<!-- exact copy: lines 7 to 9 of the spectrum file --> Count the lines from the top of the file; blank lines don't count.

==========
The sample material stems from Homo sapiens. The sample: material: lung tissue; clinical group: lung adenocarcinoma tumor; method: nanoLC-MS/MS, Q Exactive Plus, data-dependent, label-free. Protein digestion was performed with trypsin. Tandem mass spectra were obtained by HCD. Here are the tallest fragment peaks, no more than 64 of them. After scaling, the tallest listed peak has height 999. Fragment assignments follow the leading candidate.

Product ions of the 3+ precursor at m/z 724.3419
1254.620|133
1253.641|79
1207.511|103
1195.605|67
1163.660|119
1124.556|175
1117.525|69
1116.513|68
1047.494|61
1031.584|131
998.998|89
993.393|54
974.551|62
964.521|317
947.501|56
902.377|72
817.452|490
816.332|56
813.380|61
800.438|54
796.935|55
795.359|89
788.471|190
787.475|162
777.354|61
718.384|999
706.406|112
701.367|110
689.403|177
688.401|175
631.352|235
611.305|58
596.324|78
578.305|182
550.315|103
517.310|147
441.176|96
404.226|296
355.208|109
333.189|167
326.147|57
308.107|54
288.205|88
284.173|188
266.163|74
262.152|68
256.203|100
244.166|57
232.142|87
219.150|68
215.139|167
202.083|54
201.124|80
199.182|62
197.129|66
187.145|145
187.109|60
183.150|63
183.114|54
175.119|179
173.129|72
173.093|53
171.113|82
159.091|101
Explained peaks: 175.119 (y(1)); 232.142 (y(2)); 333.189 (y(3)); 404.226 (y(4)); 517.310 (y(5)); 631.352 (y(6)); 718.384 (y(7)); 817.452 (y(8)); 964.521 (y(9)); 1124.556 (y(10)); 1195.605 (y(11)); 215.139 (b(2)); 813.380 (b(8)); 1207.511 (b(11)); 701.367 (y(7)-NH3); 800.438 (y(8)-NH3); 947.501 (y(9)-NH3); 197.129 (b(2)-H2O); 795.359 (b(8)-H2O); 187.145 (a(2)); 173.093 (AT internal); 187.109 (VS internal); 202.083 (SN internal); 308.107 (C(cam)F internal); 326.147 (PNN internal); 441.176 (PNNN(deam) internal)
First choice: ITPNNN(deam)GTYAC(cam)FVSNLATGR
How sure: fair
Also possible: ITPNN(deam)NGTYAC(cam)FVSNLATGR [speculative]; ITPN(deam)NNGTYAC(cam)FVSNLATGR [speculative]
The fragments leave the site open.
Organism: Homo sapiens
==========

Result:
1163.660|119
1124.556|175
1117.525|69